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Soter container

Soter container #

Soter container is used by many cryptosystems as an envelope for data. It is a relatively lightweight container providing basic integrity checks.

Data layout #

Layout of a Soter container looks like this:

 0       4       8       12
+-------+-------+-------+---------------------------------------+
|  tag  |  size |  crc  |                payload                |
+-------+-------+-------+---------------------------------------+

where

  • tag (4 bytes) is an identification code, akin to FourCC
  • size (4 bytes) stores the size of the container in bytes
  • crc (4 bytes) is a checksum of the container

All fields are stored in big-endian (network) byte order.

The tag field provides identification of the data stored in the Soter container. It can be an arbitrary 4-byte sequence, but Soter and Themis prefer readable ASCII codes. For example, here are some of the codes in use:

  • UEC2 and REC2 – EC keys on the P-256 elliptic curve
  • TSPM – Secure Session protocol messages
  • TSSC – serialized Secure Session state

The maximum size of a Soter container is limited to 4 GB, due to the size of the size field. Specifically, the maximum size of Soter container payload is 4,294,967,284 bytes. Note that the size field includes both the header (12 bytes) and the payload.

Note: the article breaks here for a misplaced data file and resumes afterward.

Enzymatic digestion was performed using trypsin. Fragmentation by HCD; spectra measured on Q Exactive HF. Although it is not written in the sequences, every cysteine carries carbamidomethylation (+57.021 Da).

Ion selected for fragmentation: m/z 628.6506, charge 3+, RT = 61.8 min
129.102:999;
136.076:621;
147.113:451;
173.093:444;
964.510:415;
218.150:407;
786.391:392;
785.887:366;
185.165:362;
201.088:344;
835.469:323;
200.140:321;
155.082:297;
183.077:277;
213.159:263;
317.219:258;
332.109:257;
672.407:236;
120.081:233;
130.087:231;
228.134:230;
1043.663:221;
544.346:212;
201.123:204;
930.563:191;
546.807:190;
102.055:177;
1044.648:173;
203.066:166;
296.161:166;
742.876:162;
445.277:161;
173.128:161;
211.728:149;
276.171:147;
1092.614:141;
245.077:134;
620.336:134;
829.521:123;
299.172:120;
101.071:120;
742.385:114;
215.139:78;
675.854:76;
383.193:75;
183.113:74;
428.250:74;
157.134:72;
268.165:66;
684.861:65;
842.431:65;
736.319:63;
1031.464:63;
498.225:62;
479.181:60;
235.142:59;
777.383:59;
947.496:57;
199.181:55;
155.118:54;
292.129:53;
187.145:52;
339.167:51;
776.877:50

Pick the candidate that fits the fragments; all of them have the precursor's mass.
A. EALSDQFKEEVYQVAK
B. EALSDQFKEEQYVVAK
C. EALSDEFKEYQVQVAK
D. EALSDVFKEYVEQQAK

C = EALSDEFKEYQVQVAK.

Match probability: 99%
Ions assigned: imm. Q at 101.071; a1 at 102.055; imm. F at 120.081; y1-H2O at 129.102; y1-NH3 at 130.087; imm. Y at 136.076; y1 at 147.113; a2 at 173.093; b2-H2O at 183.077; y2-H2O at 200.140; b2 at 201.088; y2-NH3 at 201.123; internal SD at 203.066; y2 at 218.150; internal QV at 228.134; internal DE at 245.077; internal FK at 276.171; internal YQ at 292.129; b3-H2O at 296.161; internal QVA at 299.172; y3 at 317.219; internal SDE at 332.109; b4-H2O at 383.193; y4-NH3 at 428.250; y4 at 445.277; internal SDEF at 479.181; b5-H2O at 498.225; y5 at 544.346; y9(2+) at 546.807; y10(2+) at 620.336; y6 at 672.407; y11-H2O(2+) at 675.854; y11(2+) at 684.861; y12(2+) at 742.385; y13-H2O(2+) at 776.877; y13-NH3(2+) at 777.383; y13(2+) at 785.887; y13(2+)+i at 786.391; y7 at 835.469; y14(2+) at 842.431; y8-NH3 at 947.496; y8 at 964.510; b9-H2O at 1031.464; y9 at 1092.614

The crc field is computed as reflected Castagnoli CRC-32C with polynomial 0x11EDC6F41, as defined by RFC 3309 for SCTP. The checksum is computed for the entire Soter container, including the header in which the crc field is assumed to be zero.

Integrity guarantees #

Soter container provides only weak integrity guarantees. CRC is enough to detect random bit flips and accidental data corruption in most cases, but it provides no protection against malicious tampering and no error correction.

Thus, Soter containers are used in Themis for data which does not have other, cryptographic integrity checks embedded into it. Most prominently, asymmetric keys are enclosed in Soter containers.

Example #

Example container data (a public key):

00000000  55 45 43 32 00 00 00 2d  6c d5 6e f8 03 a4 b1 f7  |UEC2...-l.n.....|
00000010  28 43 ca 03 61 e1 81 1b  d0 b4 a1 2d 9a c4 81 3a  |(C..a......-...:|
00000020  2c 60 5d b2 45 51 b8 a4  71 a8 69 ae 8d           |,`].EQ..q.i..|

where you can see the data fields:

Field Offset Data Meaning
tag 0x00 55 45 43 32 UEC2 – EC public key for the P-256 curve
size 0x04 00 00 00 2D 45 bytes: 12 bytes of header, 33 bytes of payload
crc 0x08 6C D5 6E F8 container checksum
payload 0x0C 03 A4 B1... data payload: public key parameters

Reference implementation #

On GitHub you can find a reference implementation of Soter container in Go.

For example, here is how it works with the example data from above:

package main

import (
	"encoding/base64"
	"encoding/hex"
	"fmt"

	"github.com/cossacklabs/themis/docs/reference-implementation/soter"
)

func main() {
	containerB64 := "VUVDMgAAAC1s1W74A6Sx9yhDygNh4YEb0LShLZrEgTosYF2yRVG4pHGoaa6N"
	containerBytes, _ := base64.StdEncoding.DecodeString(containerB64)

	fmt.Printf("Soter container:\n")
	fmt.Printf("%s\n", hex.Dump(containerBytes))

	container, _ := soter.ParseSoterContainer(containerBytes)

	fmt.Printf("container tag:  %s\n", container.Tag())
	fmt.Printf("CRC checksum:   %x\n", container.Checksum())
	fmt.Printf("payload length: %d\n", len(container.Payload))
}